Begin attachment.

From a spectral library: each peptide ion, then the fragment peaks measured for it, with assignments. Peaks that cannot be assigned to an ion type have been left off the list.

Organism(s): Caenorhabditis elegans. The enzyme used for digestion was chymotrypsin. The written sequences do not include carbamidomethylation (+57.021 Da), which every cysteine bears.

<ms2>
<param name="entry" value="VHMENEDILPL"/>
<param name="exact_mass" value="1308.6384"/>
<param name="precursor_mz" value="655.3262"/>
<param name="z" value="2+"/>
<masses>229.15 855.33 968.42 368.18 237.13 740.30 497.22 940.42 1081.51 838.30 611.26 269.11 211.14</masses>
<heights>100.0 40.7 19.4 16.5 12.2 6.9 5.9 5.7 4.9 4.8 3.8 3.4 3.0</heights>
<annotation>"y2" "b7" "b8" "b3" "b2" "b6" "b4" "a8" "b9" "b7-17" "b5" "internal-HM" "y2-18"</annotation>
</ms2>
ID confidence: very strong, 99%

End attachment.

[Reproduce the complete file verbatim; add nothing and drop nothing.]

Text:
From a spectral library: each peptide ion, then the fragment peaks measured for it, with assignments. Peaks that cannot be assigned to an ion type have been left off the list.

Organism(s): Caenorhabditis elegans. The enzyme used for digestion was chymotrypsin. The written sequences do not include carbamidomethylation (+57.021 Da), which every cysteine bears.

<ms2>
<param name="entry" value="VHMENEDILPL"/>
<param name="exact_mass" value="1308.6384"/>
<param name="precursor_mz" value="655.3262"/>
<param name="z" value="2+"/>
<masses>229.15 855.33 968.42 368.18 237.13 740.30 497.22 940.42 1081.51 838.30 611.26 269.11 211.14</masses>
<heights>100.0 40.7 19.4 16.5 12.2 6.9 5.9 5.7 4.9 4.8 3.8 3.4 3.0</heights>
<annotation>"y2" "b7" "b8" "b3" "b2" "b6" "b4" "a8" "b9" "b7-17" "b5" "internal-HM" "y2-18"</annotation>
</ms2>
ID confidence: very strong, 99%